Silicos contributes Commercial Open Source – thank you

It is very uncommon for commercial organizations in chemoinformatics to make any of their material Open Source. (Unlike the contributions of many IT companies – e.g. Eclipse, Netbeans, etc.) So I was very pleased to see an announcement of open Source  [BSD] chemoinformatics software on the Blue Obelisk list:

SiMath is Silicos’ open source library for the manipulation of data
matrices and the subsequent mathematical and statistical modeling.
SiMath tries to provide a simple C++ API that is data matrix centered
and that covers the model building procedure from data preprocessing
to training and evaluation of the model. The goal is to provide a
library that can be easily integrated into standalone applications.
The rationale of SiMath is not to invent the wheel again but to
integrate available open source packages and also newly implemented
algorithms into one comprehensive library. Several well established
libraries exist nowadays, but they all have a different interface and
work with their own matrix representation. These tools are
incorporated into SiMath and adapted such that their interface is
consistent over all tools. For instance, all clustering algorithms
are initiated by defining a set of parameters and the actual
clustering is done by calling the cluster method with the data matrix.
Currently, SiMath contains modules for PCA (or SVD), matrix
discretisation, SVM training and evaluation, several clustering
algorithms, self-organing map and several general mathematical
More information about SiMath and how to download the source code can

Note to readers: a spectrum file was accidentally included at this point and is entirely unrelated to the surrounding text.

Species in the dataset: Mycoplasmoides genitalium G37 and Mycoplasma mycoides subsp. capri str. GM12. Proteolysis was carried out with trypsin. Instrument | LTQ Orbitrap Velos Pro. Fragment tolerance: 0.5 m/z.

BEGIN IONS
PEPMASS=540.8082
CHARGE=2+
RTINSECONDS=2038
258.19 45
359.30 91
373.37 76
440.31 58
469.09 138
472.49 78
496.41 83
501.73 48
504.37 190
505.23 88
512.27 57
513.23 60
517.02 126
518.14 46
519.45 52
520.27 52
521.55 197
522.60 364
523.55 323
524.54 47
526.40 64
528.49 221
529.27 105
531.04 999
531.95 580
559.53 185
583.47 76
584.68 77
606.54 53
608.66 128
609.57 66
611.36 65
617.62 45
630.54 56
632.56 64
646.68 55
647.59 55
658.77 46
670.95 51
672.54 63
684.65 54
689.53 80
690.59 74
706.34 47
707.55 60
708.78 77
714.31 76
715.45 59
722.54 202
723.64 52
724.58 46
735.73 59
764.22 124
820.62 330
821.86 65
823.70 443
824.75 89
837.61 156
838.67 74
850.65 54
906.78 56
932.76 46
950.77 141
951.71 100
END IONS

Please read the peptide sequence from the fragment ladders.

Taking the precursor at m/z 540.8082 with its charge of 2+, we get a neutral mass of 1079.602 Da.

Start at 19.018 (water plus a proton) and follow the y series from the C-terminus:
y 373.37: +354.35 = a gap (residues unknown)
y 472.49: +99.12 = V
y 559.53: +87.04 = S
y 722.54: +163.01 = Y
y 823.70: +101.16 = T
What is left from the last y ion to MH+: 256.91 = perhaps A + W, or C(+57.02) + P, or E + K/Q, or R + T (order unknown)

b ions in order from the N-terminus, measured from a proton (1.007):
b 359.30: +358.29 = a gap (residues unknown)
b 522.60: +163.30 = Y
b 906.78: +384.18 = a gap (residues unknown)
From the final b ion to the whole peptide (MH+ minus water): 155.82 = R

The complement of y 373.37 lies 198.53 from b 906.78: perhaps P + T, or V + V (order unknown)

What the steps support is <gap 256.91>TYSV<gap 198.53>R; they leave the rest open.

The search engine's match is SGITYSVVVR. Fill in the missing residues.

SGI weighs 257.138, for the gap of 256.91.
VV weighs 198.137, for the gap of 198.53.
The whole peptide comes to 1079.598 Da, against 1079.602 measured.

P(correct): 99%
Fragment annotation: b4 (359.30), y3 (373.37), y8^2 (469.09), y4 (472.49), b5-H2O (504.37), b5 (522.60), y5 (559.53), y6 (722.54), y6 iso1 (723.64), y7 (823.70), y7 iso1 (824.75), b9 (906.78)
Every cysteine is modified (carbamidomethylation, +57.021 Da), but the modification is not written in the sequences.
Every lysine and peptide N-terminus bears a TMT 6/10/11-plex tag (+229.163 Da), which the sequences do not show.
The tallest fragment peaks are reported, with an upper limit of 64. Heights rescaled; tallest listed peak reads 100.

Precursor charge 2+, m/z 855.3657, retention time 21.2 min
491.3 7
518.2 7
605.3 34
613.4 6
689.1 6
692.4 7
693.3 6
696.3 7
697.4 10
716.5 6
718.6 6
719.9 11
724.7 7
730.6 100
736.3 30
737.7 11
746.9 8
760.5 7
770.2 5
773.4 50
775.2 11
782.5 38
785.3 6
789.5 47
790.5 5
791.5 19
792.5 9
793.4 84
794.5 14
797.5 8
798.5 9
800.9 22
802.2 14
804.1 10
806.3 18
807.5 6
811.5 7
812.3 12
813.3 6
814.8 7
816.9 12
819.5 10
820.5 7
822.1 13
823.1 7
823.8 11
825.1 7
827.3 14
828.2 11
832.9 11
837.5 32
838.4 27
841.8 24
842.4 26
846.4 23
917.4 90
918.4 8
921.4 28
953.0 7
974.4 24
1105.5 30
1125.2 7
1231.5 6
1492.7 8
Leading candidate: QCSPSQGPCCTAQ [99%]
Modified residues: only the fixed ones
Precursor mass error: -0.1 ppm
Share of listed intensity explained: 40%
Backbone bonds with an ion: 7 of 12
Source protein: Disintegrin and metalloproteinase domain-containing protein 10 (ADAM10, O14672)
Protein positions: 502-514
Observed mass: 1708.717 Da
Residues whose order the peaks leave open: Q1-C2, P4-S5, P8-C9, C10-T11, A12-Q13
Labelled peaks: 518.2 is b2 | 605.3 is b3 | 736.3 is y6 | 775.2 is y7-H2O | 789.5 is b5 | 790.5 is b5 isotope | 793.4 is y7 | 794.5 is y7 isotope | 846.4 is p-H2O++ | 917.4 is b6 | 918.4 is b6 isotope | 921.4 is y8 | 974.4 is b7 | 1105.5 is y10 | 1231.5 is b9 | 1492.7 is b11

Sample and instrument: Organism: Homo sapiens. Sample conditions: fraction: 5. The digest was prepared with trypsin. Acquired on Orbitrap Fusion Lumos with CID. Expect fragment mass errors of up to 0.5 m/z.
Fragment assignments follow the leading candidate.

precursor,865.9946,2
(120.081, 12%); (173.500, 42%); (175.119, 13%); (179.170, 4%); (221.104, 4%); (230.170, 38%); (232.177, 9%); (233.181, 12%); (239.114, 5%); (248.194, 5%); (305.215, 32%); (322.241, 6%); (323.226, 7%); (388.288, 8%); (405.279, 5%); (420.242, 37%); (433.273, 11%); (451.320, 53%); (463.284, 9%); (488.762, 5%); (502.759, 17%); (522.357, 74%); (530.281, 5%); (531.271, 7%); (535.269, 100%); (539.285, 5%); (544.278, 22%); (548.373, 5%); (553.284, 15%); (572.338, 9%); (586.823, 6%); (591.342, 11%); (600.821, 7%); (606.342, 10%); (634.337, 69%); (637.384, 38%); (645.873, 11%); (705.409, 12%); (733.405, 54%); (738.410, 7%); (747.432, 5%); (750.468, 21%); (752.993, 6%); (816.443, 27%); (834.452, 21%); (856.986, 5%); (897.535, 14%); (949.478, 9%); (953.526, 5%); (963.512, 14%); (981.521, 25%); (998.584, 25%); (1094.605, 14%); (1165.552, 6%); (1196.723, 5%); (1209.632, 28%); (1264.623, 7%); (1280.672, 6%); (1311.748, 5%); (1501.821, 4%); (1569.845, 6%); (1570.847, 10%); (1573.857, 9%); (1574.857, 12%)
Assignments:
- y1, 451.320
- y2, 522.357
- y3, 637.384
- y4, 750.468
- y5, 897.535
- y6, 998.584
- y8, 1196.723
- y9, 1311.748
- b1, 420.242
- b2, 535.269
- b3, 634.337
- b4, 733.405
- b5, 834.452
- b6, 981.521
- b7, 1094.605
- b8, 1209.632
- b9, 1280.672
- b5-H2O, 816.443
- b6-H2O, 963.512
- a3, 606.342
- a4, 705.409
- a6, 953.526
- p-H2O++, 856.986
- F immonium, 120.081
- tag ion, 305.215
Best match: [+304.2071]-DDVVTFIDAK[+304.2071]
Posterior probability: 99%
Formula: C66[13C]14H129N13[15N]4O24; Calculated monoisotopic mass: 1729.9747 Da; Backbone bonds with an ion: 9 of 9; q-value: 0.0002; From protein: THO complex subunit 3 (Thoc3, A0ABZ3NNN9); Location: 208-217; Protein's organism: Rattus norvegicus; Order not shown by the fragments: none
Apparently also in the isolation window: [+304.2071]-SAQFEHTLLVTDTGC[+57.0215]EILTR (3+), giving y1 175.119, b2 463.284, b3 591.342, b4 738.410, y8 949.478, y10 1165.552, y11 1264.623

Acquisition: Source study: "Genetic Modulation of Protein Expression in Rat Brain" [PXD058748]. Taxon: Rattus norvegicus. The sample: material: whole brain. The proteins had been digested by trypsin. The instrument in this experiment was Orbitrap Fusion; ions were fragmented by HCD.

Silicos is a chemoinformatics-based biotechnology company empowering
virtual screening technologies for the discovery of novel compounds
in a variety of disease areas.

This makes sense. The technology here is common to many applications and as (Hans De Winter ) says it is foolish to reinvent the wheel. This is exactly the sort of components we need in the discipline. Because they are in C++ and many of use use Java it may make sense to develop these as Web services (REST) as the message overhead is likely to be smaller than the computational cost.
The Blue Obelisk mantra – Open Data, Open Source, Open Standards welcomes contributions in any of these areas.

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One Response to Silicos contributes Commercial Open Source – thank you

  1. Rajarshi says:

    Having computational backends in the form of WS”s is certainly handy. Something I recently set up at IU was a variety of WS’s using R as the underlying computational engine: regression, classification, clustering, plots etc. The available services are listed at
    (somewhere in the middle of the page)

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